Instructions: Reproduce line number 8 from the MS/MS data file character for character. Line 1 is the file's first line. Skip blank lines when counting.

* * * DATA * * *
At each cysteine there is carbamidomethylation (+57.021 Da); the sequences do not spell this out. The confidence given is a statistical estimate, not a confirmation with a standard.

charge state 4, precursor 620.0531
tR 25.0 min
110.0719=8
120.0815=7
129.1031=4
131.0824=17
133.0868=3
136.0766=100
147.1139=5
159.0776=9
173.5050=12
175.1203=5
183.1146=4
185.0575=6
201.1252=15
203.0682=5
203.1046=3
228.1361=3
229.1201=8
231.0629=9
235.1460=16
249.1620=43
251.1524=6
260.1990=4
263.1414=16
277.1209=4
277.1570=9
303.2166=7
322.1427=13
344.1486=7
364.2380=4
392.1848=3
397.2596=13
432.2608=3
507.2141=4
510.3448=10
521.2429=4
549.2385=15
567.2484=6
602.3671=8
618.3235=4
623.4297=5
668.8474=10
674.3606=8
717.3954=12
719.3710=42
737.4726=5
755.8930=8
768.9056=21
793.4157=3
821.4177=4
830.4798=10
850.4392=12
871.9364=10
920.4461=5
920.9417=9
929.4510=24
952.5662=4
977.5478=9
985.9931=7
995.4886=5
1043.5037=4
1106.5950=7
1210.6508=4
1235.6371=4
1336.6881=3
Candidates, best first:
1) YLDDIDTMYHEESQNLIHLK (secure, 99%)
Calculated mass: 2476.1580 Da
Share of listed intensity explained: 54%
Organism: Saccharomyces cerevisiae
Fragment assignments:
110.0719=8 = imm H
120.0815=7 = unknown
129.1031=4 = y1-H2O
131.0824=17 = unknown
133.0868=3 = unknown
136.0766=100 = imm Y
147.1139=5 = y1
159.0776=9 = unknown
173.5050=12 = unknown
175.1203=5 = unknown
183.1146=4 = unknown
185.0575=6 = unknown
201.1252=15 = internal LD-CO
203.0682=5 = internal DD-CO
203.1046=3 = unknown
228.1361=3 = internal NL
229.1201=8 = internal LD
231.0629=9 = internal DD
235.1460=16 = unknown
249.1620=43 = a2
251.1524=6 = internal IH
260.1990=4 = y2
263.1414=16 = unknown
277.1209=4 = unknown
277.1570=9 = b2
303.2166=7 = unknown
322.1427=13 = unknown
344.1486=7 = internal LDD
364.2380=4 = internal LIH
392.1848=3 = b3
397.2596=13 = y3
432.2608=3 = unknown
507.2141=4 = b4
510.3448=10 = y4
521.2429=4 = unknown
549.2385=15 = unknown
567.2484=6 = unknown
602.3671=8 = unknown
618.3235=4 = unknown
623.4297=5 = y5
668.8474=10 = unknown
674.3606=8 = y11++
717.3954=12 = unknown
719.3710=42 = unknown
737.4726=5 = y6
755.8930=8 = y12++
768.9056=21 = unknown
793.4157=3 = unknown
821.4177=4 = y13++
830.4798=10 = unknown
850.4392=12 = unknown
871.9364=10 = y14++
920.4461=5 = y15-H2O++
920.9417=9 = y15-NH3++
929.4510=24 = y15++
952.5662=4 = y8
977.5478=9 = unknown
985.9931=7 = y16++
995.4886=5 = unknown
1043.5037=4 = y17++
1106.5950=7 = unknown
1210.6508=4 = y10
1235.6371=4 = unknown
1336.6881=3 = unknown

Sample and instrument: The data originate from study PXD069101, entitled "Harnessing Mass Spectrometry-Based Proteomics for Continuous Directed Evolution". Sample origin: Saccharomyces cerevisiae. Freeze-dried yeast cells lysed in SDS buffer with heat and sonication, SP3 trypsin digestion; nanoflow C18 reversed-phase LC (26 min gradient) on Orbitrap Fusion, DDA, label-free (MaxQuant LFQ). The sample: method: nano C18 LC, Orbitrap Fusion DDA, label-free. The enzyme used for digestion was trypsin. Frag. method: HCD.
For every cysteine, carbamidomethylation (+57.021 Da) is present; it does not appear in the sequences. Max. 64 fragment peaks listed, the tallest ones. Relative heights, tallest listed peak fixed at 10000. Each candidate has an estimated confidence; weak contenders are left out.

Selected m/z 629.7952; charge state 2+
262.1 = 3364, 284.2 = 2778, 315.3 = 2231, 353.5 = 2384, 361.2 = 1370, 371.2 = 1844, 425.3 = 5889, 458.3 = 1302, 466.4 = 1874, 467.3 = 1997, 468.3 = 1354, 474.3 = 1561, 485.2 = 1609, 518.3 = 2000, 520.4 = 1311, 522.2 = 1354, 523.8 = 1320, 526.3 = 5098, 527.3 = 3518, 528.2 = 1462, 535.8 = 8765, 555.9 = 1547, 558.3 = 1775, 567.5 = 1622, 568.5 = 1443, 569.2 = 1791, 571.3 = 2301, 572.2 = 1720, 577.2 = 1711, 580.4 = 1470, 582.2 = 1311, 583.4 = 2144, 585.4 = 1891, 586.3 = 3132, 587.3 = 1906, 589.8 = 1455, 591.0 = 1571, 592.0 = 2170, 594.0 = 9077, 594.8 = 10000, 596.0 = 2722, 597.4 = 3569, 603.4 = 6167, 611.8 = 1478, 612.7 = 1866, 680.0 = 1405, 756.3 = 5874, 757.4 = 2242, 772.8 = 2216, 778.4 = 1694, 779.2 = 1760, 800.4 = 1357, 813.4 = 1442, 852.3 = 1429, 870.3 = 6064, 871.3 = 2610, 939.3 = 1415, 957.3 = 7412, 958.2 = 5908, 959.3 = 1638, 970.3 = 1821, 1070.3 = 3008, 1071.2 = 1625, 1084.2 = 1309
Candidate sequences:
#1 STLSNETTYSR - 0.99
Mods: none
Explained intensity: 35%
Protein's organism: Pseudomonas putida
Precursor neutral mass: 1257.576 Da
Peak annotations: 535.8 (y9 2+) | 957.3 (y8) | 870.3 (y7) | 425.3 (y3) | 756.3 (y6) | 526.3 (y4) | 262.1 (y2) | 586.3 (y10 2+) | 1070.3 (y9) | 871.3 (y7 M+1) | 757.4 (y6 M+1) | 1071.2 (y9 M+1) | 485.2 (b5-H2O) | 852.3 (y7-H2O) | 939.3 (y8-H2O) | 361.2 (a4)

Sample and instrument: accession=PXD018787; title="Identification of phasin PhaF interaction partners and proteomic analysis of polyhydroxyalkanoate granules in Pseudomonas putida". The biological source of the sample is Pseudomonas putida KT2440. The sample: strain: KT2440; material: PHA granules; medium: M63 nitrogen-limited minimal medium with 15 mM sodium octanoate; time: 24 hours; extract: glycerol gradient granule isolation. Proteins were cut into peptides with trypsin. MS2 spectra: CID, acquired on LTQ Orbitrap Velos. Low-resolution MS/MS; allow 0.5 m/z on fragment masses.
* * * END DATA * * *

133.0868=3